Saturday T&A Is Back …

It has been a while since I have done any sort of T&A, eye candy, or similar articles, so why not get things rolling straight away.

The “cheeky” surfer, or as the subtitle says, “pro wave rider” Alana Blanchard is a beautiful young lady, so she keeps top billing in today’s triumphant return of eye candy, Recycle Bin style.

Beautiful? Yes, but Ms. Blanchard just offers a distracting bridge to today brilliant EuroGamer article, “Why Can’t Games Do Sex?

That’s a point. Sex is the most natural thing in the world, and the reason you’re here. Both literally, and because you were interested enough to click through. But we don’t talk about it in videogames, or often in real life, in anything but the most generalised and softened terms.

I don’t want more sex in games. But I think the whole way we consider the topic is wrong: in mainstream games, at least, sex more often than not means clumsily-animated dolls at the end of a subplot in the mission structure. That circumstance will only change with a breakthrough.

My wife and I closely monitor our boys’ (13, 9, and 5) exposure to various media. In fact, while most of what I write is PG-13 at best, I have to think twice because my 13 year-old will start posting occasionally. This article will surely cause a snicker or two.

Depending on which boy sees/hears what, there is mass chaos when it comes to boobies, the “a” word as they call it, as in ass, or jackass, or any other manner of items considered “inappropriate” or off the table.

We are actually pretty relaxed about this stuff; parental guidance is the norm, but we are hardly uptight. For example, my five year-old received Ultimate Marvel vs. Capcom for his birthday last month. Mostly because he is really into superheroes and Hawkeye is a favorite. There was glorious rejoicing and giggles when the boys saw “partial nudity” on the back of the box in the ratings section.

Of course in this context, partial nudity means cleavage. Seriously. America is so tight about breasts and nudity that animation that shows some skin, and really nothing more outrageous, is deemed worthy of being flagged.

Me? I say hooray for boobies!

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4 thoughts on “Saturday T&A Is Back …”

  1. I think the Uncanny Alley factor is big in video game depictions of sex. The only ones I recall playing are God of War and GoW3 but it’s pretty cheesy there.

    It doesn’t have to be realistic. Obviously a lot of erotica is based on cartoons and stylized art.

    I never tried those Dead or Alive beach volleyball games for the Xbox and I could never get the adoration that the original Tomb Raider got from adolescent boys.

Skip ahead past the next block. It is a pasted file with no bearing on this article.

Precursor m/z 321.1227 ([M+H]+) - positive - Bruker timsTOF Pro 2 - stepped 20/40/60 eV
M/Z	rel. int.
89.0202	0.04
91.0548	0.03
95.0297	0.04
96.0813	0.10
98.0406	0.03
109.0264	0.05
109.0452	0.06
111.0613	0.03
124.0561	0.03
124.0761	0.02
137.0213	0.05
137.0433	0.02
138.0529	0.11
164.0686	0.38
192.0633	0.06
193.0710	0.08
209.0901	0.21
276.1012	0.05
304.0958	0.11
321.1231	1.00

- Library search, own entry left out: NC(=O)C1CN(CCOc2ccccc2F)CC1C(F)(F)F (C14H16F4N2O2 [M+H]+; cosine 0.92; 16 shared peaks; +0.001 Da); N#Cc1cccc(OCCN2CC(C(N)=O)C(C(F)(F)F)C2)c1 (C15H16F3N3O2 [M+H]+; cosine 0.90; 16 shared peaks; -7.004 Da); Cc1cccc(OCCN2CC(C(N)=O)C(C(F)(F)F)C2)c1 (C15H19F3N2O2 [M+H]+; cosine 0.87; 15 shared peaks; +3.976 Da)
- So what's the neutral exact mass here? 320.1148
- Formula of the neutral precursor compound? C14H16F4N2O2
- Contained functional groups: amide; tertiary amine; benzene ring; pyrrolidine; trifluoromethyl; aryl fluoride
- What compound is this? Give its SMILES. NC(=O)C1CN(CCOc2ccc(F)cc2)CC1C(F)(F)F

I think the original PSX tried to feature some female characters as their mascot rival to Mario, like from Battle Arena Toshinden or some other early PSX game.

    But erotic? There’s too much porn out there for people to bother with video games depicting sex.

  2. Who could forget BAT – what a classic game at the time. :)

    My comments were more in line with parental guidance. If there was more of it, maybe, just maybe, mainstream game developers and publishers would not be so afraid to make games with adult content and themes.

    Why is it OK to show someone’s head getting blown off – real or Hollywood style – but not OK to have videogames show boobies? Why is it OK for movies to have sex, well portrayed or not, but it is not OK for videogames to do the same?

    I’m not saying that sex should be overused; no more so than in a movie. Could you imagine that a developer turn the classic Sci-Fi T&A flick Species into a game? There would be outrage for the violence and nudity, but it was OK in movie form.

    As a parent, I wouldn’t allow my kids to play or what this type of game, but I would certainly want to play because (A) I like Sci-Fi, (B) the movie was good for what it was, i.e. a T&A Sci-Fi romp, (C) I do like boobies, (D) I like playing video games.

    The government would step in; cry outrageous … and so on and so forth.

    It is time for the video game industry to grow up.

  3. Actually I think you can make the same criticism about movies and TV.

    Violence is more tolerated than a lot of sexuality. Getting an R rating hurts the box-office potential of a movie but a PG-13 movie can have cartoon violence.

    And TV will show violence but not nudity except on cable.

  4. Valid point about movies and TV when it comes to sexuality. I honestly don’t watch much TV, and when I do, it is almost never the free variety. My TV time is filled with sports, racing, discovery channel and the line … almost never drama type stuff.

    Still … to your last point, I agree and said the same in my comments above. I think America’s violence sensitivity chip has been almost completely removed, but we are on high alert the first time a boob pops up on the screen …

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